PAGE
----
What occupational future are we preparing youth for? The coping with discontinuous employment biographies
Klaus Schneider, Luxembourg
While the silver bullet of the youth career assistance, the vocational training and subsequent transition into the working life, can only be warranted for a minority of disadvantaged adolescents, the majority of the persons concerned is staying in the waiting loops of the provisions for employment and phases of unemployment. Addressees and professionals are equally faced with the question, why the for more than 30 years raging youth unemployment could not be eliminated despite continuing discussions and socio-political reform intentions.
The traditional idea, that disadvantaged adolescents are the primary target population of youth career assistance, is in consideration of the economic recession invalid. In fact, the youth career assistance needs to open itself to all adolescents who in succession of the crises show difficulties in the transition from school to the vocational life.
Because of the structural unemployment and the accompanying ascending youth unemployment, new crossovers from school to the labor market need to be created, which with the help of employment and training programs enable these transitional passages.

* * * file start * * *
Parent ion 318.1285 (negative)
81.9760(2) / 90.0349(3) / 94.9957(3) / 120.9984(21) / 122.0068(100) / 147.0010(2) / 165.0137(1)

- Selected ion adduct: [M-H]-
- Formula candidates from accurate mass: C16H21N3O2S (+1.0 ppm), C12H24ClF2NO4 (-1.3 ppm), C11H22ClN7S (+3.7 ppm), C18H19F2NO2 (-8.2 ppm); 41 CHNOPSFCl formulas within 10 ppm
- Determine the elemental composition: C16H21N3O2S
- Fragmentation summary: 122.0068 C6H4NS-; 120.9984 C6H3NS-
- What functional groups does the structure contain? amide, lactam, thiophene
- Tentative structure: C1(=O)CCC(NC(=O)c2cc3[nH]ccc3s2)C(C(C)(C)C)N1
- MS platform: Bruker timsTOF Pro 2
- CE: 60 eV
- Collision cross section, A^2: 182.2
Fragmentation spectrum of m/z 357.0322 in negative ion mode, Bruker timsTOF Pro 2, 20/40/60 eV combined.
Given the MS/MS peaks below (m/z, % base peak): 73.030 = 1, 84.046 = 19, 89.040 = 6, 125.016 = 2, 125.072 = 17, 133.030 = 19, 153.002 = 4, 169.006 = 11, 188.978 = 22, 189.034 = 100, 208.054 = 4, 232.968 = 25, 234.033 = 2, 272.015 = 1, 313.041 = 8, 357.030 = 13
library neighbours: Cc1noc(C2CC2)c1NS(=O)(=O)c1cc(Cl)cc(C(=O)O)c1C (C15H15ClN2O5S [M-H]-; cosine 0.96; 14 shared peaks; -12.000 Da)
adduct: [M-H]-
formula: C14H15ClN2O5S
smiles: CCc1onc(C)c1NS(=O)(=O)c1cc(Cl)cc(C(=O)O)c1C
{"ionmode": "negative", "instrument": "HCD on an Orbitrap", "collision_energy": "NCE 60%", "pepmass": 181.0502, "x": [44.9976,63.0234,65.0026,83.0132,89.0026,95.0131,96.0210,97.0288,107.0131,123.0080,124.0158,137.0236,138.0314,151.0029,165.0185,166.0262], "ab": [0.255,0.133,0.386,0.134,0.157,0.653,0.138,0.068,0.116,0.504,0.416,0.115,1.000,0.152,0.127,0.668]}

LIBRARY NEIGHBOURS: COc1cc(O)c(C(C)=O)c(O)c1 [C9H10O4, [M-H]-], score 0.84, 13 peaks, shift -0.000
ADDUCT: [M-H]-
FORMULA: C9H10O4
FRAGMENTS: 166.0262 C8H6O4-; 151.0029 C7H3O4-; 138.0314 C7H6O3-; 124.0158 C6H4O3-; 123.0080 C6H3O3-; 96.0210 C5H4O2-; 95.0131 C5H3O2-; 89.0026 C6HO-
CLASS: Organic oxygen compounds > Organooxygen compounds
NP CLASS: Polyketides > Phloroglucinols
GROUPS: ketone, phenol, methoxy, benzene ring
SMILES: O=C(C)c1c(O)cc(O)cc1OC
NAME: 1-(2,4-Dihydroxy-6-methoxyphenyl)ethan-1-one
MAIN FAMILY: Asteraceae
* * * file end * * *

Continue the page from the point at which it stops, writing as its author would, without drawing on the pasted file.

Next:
The vocational socialization includes that the employment and training programs coordinate themselves with the formal systems of education and formation and therefore guarantee the linking-up of complementary offers for education and help (Heinz 1995). In this, by status passages and transition periods determined, (lifelong) process of (re-)integration in the gainful employment life, learning opportunities for the unemployed of are major importance. More and more adolescent vocational biographies are shaped by lasting phases of job-seeking and additional qualification. This parting of the linear normal biography requires flexibility, adaptation, mobility and coping with crises. It has to be a common goal, to offer opportunities for integration and coping strategies, which enable coping with discontinuous phases of employment in the context of a limited perspective of the future. In succession of the ascending number of adolescents with discontinuous phases of employment, a capability for subject-oriented coping with life should precede the onset of this critical phase of life (Böhnisch 2005: 1119). With this, the social pedagogical elements of the youth career assistance provide not only compensating offers, in the sense of qualification for adaptation, but become an integral component of a subject-oriented youth career assistance and for a life-world oriented social work (Thiersch 2005). The integration, appreciation and de-stigmatization of social pedagogical employment and (post-) training programs support the preventive claim of the youth career assistance, which hitherto catches the victims of seg-regation arising from the system in the shadow of the formal educational system.